OTTUMWA -- On Friday, an estimated 80 or more Ottumwa softball alumni from as far away as Georgia will cram into Huston Field to watch the No. 1 ranked Bulldog softball team take on two highly ranked opponents to kick off a reunion weekend that will celebrate legendary softball coach Frank Huston's 40th year at the helm of Ottumwa's renowned program.
While the games alone -- the first against No. 2 ranked Pleasant Valley (Class 5A) at 5.p.m., the second against No. 6 (Class 5A) ranked Waukee at 7 p.m. -- will fill the night with a special ambience, the quality of the competition isn't the main motivation for the reunion.
For the most part, these former Bulldogs -- some coming in from Florida, others from Colorado, some making the trek from Virginia, or North Carolina, or South Dakota, or, yes, even Georgia -- will be there to pay homage to Huston and incredible edifice of success he and his players have built, brick by brick; over the past 40 years."Coach means so much to so many of us," Amy Crouse-Spurgeon, a member of the alumni committee that put together the event and a player on the 1995 state championship team, said. "It would give you gooesebumps to see how far some were willing to travel for this."Spurgeon, however, wasn't surprised by how many people were willing to venture back to Ottumwa this weekend.
"We [the softball committee] expected this because we knew how much he [Huston] and the program have meant to all these girls over the years," Spurgeon said.
After the games, an alumni social will be put on at Courtside Bar and Grill. Then, on Saturday, former player will be pitted against former player in a game that will be played in the familiar confines of Huston Field; a place that conjures up cherished memories for so many former Bulldogs. The alumni will arrive at the field at 10 a.m. and ceremonies are scheduled to start at 11 a.m. The game itself will begin at 11:30 a.m. The public is invited to attend all the reunion events.
"It's going to be neat for them to see our current team play," Huston said about his former players. "It will be good to renew friendships with them. It's always good to rekindle the good memories of season's past."
On Thursday afternoon, the softball committee, which consists of five former softball players --Crouse-Spurgeon, 1995; Missy Carson-Roark, 1978, Kelly Coulter, 1994; Sherry Strunk, 1985; Kristen Cavison, 1992; -- were huddled near some picnic tables busily getting ready for a weekend that, after months of meticulous planning, was now only a day away.
"We spent many hours tracking down alumni players," Coulter said, "Facebook has been a big help there. It's been kind of reunion itself in the last nine or 10 months."
The tables were decorated and ornamented by pictures sent by past players that told the story of Ottumwa softball through the years.
"There's 40 years of pictures here," Crouse-Spurgeon said. "I've tried to hit every age generation."
For Huston, who started coaching in Ottumwa when President Richard Nixon was knee-deep in Watergate hearings and gas only costed 39 cents a gallons, the ennobled phrase legend is an apt one. Success-wise, the veteran coach's record speaks for itself: two state championships (1976, 1995), 26 state appearances, 14 final four appearances, 49 tournament victories, 95 All-State players, 75 young women who went on to play college, including 12 Division 1 players; 1990 National Softball Coach of the Year, being named to the Iowa Softball Hall of Fame in 1994, an .811 winning percentage (the highest win percentage of any coach in the nation), etc., etc., etc.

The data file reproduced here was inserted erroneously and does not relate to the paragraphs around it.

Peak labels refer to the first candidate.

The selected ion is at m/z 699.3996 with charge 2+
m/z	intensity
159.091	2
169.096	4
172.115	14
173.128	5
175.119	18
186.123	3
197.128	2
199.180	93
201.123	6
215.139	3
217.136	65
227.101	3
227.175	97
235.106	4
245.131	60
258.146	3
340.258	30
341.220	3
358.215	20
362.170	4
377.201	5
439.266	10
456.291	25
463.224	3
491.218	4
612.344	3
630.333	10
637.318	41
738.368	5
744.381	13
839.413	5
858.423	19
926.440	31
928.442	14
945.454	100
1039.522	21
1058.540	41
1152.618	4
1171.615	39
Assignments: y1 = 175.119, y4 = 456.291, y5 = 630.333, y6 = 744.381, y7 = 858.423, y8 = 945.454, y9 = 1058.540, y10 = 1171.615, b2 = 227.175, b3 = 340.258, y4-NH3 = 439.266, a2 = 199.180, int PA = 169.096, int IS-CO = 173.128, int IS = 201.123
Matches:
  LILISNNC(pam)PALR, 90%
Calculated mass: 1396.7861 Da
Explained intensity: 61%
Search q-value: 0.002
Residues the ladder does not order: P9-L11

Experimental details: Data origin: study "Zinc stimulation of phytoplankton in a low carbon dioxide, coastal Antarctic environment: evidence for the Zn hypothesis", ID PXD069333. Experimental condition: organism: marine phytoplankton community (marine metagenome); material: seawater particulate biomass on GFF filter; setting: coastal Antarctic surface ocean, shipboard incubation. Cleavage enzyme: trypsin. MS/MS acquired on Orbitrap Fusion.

"He definitely has a unique style of coaching," Coulter said. "There is just something there that makes the magic happen all the time."
While the technology in softball is much different than when Huston started as skipper at Ottumwa, one thing has remained consistent: The Bulldogs winning legacy."We just had some kids who were really good athletes to start with and that tradition continues," Roark, who played on the 1976 championship team, said.And, this legacy continues to foster an interest in softball for generations of young girls who grow up watching the Bulldogs play.
"You grow up watching the softball team play and wanting to be a softball player," Cavison said.
While the coach has learned some new tricks over the years, some strategies have withstood the test of time. Coulter said sometimes, because of their past playing experience, she and other alums know what's going to happen next on the field before it even happens.
"We can say, 'Oh she's going to bunt, because we still know the signs," Crouse-Spurgeon said.
"The foundation of his program hasn't changed," Roark added. "He just has a system that has worked."
But, more than all the accolades and statistical prodigies Huston's program has accumulated over the years, are the memories that have been imprinted into the heart's and minds of the players who have put on a Bulldog uniform. And, today, some of these women get to watch their own daughters play for the same coach as them.
"Another reason we're so closely connected is Missy, Sherry [Strunk] and I all have daughters -- Olivia Roark, Sydney Strunk, Chloe Davis -- that play for the team now," Crouse-Spurgeon said. "That means a lot."
Furthermore, the young women who have donned a Bulldog uniform, also have forged a relationship with the greater Ottumwa community that has remains entrenched long after their playing days are over.
"People will stop you a say, 'hey you used to play for the softball team,'" Crouse-Spurgeon said.